Notice, Martin Luther King gave the “I have a dream” speech, not the “I have a plan” speech.

He didn’t say what needed to change, but rather, what he believed. And people who shared those beliefs took his cause for their own, and volunteered. So let your leader characters speak to the secret, unvoiced dreams and visions of the people around them. Let your leader characters give their followers an outlet for pursuing their own dreams. Because the truth about leadership is that it’s not about the leader. It’s about the followers, and validating their reasons for following.

Heroes vs. villains.

Of course, the basic visionary and communication skills of effective leaders can be used for good or for evil. There’s a reason Hitler and Jim Jones were in the list at the top of this article. In truth, there’s not much separating the heroes from the villains. In hindsight, we can tell the difference through our judgments about the rightness or wrongness of their visions. But in the moment, at the time the characters in your book are deciding how to lead or whether to follow, hindsight is unavailable, and it can be damned hard to tell a hero from a villain.

This is because on an emotional level, there is no difference to the followers between a heroic and a villainous leader. Both heroic and villainous leaders alike call out to their followers by appealing to the best in them. They invoke the highest levels of Maslow’s hierarchy to inspire their followers towards greatness or towards what they argue is a better and brighter future.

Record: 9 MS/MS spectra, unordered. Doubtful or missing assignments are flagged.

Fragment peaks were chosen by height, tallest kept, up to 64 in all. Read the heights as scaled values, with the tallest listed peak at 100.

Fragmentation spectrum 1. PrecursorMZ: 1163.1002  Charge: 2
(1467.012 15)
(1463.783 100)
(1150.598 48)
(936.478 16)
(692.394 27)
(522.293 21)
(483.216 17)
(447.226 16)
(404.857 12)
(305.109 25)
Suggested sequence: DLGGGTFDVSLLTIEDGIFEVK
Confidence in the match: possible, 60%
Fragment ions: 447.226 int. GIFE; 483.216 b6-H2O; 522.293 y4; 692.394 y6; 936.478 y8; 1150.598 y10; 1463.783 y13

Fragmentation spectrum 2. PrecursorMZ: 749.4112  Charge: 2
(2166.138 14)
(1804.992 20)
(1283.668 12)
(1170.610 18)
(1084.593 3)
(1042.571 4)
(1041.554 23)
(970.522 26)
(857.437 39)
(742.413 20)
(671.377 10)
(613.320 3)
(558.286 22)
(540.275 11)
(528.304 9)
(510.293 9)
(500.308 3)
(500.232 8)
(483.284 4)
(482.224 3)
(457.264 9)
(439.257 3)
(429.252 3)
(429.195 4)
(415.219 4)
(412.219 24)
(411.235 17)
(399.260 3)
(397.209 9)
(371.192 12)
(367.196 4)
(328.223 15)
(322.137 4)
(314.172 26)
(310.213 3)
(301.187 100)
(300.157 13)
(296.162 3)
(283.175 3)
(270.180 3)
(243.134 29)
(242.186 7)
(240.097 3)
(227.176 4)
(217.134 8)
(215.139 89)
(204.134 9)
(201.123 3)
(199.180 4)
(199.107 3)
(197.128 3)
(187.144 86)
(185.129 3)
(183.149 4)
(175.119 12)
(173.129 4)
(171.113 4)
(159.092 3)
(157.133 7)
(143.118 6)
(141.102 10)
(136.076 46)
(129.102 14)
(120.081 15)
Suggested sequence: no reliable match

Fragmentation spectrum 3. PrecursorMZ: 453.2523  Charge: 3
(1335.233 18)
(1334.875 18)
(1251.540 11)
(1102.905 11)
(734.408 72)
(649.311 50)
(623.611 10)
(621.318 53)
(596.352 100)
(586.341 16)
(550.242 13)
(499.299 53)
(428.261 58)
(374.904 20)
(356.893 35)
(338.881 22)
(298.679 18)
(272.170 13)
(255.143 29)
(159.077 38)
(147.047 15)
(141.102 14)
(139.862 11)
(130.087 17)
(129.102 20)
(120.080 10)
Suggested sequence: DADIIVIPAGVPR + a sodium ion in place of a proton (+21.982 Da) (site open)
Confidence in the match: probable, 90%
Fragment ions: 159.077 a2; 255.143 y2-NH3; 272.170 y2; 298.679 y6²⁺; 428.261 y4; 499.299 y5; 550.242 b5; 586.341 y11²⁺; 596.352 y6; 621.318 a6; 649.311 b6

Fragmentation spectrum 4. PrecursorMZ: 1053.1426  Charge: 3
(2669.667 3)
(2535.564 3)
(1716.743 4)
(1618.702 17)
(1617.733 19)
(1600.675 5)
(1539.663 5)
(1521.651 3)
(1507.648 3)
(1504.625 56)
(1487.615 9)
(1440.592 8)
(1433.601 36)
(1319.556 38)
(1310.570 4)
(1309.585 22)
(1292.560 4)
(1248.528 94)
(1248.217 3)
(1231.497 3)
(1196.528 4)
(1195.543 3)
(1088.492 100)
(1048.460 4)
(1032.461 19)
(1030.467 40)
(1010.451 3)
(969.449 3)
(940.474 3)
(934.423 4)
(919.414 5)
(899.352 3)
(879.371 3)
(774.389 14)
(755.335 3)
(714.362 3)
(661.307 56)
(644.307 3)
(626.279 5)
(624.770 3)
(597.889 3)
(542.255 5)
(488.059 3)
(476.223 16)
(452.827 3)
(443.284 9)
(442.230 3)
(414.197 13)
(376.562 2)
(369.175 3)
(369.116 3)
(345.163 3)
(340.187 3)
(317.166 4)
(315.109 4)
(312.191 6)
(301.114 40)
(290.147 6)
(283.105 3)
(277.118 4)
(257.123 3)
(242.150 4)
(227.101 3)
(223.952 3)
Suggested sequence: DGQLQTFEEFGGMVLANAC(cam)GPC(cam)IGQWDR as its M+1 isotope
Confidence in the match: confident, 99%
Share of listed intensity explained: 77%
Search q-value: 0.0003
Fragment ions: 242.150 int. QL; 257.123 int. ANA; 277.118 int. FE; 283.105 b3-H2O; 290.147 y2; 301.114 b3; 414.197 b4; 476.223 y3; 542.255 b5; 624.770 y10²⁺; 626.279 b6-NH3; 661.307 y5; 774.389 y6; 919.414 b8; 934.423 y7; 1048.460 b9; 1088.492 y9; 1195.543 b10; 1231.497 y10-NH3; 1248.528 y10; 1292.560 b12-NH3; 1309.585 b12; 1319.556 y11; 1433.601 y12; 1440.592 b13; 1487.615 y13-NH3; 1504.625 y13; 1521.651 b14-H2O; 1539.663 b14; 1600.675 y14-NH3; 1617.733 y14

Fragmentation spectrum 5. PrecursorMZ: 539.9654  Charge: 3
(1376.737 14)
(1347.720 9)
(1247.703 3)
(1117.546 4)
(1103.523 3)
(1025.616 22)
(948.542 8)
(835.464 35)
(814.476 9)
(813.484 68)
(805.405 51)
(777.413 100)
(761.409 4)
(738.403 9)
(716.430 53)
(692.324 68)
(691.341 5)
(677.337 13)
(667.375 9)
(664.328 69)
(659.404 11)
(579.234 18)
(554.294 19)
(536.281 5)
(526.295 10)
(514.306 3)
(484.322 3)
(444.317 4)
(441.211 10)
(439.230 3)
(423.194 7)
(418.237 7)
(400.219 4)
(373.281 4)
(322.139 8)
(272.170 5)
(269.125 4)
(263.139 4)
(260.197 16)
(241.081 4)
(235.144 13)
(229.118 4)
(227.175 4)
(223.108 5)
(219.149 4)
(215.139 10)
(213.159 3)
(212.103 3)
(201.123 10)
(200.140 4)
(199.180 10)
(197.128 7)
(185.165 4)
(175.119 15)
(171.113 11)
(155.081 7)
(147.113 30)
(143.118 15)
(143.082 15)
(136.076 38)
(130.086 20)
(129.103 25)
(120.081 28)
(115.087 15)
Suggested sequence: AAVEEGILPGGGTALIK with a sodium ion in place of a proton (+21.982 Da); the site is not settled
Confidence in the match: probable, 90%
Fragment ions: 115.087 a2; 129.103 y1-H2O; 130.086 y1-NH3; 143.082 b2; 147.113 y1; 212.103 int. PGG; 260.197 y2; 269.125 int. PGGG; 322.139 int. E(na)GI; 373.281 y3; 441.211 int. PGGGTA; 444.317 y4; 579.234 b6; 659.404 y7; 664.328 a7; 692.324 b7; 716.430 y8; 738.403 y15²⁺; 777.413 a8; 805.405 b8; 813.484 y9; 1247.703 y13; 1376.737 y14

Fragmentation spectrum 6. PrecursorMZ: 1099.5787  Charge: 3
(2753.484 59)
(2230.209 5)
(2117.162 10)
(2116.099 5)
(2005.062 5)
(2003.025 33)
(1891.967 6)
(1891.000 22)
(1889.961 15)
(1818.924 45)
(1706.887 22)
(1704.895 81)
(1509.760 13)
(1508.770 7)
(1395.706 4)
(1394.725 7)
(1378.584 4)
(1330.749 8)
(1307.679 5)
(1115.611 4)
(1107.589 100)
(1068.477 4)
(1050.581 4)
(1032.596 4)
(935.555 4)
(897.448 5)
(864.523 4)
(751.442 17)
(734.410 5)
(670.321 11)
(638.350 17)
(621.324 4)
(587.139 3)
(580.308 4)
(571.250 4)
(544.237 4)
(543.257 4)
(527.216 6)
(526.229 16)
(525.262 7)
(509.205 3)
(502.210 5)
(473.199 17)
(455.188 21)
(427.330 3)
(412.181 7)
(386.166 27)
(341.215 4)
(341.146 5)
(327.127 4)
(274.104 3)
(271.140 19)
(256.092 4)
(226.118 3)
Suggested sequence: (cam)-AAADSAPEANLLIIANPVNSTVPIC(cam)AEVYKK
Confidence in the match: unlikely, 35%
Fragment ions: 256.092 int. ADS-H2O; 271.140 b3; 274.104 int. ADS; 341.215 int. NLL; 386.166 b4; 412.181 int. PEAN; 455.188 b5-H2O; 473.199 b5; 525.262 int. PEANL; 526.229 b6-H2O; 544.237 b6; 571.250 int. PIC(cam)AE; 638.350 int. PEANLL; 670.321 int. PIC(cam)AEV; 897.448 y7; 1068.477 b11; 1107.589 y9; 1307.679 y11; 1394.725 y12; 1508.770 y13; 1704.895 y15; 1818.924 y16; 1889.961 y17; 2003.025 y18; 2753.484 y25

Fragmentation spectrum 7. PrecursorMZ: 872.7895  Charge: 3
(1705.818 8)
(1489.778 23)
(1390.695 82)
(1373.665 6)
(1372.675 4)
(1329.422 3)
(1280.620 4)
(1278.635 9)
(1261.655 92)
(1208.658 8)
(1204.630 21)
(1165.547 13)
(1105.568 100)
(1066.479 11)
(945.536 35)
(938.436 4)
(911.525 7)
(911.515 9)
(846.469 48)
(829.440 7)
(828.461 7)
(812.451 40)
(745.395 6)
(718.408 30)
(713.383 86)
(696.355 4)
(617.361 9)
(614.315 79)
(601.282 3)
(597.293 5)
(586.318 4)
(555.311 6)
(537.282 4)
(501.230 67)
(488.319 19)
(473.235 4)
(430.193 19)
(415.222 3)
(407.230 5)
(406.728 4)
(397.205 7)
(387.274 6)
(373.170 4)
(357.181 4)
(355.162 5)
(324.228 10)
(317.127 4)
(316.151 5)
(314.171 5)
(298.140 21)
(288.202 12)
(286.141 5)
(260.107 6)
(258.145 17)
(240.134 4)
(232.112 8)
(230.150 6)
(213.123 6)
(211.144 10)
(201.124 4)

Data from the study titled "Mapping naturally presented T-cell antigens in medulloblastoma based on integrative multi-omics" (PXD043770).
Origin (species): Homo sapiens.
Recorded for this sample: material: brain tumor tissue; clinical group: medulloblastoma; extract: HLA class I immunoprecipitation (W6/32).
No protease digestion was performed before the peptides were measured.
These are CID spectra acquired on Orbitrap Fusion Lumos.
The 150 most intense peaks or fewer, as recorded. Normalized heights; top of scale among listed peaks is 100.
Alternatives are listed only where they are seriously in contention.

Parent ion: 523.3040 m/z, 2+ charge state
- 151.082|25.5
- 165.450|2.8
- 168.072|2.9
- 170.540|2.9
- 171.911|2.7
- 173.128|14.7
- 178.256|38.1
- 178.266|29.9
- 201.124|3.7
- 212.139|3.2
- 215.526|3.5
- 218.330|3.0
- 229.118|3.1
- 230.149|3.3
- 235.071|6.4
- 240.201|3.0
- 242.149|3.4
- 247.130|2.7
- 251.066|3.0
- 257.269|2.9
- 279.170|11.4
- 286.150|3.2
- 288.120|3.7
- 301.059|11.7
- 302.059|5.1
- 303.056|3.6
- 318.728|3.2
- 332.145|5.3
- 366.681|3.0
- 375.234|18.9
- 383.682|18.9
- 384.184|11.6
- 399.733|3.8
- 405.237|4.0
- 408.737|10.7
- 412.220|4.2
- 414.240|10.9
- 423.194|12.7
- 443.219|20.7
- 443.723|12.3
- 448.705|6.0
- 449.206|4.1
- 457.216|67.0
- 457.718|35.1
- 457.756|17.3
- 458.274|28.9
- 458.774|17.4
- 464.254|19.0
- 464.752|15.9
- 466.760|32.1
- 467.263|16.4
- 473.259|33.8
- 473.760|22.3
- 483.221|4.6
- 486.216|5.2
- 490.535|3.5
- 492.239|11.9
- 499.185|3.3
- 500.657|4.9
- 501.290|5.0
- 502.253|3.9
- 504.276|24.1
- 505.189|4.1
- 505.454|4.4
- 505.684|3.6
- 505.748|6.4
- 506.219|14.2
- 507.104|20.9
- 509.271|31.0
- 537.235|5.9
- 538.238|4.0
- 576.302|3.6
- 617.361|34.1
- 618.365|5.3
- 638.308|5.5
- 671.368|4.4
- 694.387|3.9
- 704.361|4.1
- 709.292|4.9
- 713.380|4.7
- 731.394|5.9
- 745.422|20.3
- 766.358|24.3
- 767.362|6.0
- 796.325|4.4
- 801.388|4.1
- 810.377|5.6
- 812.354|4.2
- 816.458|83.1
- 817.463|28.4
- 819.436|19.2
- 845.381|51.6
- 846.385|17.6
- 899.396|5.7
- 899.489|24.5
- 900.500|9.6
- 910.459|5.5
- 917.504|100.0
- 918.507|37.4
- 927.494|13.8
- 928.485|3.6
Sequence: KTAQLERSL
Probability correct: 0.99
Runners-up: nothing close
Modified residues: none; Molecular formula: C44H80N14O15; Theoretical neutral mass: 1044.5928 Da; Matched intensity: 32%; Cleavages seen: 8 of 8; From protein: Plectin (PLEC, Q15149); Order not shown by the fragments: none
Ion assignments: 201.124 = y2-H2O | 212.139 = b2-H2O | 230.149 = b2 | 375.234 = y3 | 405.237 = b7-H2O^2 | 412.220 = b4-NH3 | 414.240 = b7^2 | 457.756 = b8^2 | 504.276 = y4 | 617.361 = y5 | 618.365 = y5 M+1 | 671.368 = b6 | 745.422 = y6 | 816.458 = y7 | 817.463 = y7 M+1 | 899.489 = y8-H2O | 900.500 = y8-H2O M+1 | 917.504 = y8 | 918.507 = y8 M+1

For the heroic leaders, this appeal is genuine and heartfelt. Such leaders themselves believe what they are saying. Villainous leaders, by contrast, appeal to their followers better natures while at the same time arranging for themselves to be the beneficiaries of their followers’ efforts. Cult leaders, politicians, and corporate PR campaigns often do this (make of that what you will).

A picture of leadership

Through all of this, I hope a picture of what effective leaders actually do becomes clear. Great leaders have a vision. They share their vision in vivid, emotional terms. They speak in terms of broad, philosophical fundamentals, not concrete minutia. They focus on why they are passionate for their vision, not on what they think needs to change. And they let their actions demonstrate the truth of their beliefs.

By doing so, they call out to the shared beliefs held by people who ought to be their followers and motivate those people to take up the cause as well. That is how leaders inspire movements, and if you show your leader characters doing those things, readers will have no trouble believing you when an army of followers materializes around that person.

June 15, 2010 00:05 UTC

Tags: character, leadership, vision, actions, show don't tell, believability

Permalink Permalink | Comments 3 Comments | Tweet this! Tweet this!

For older posts, see archive links in the sidebar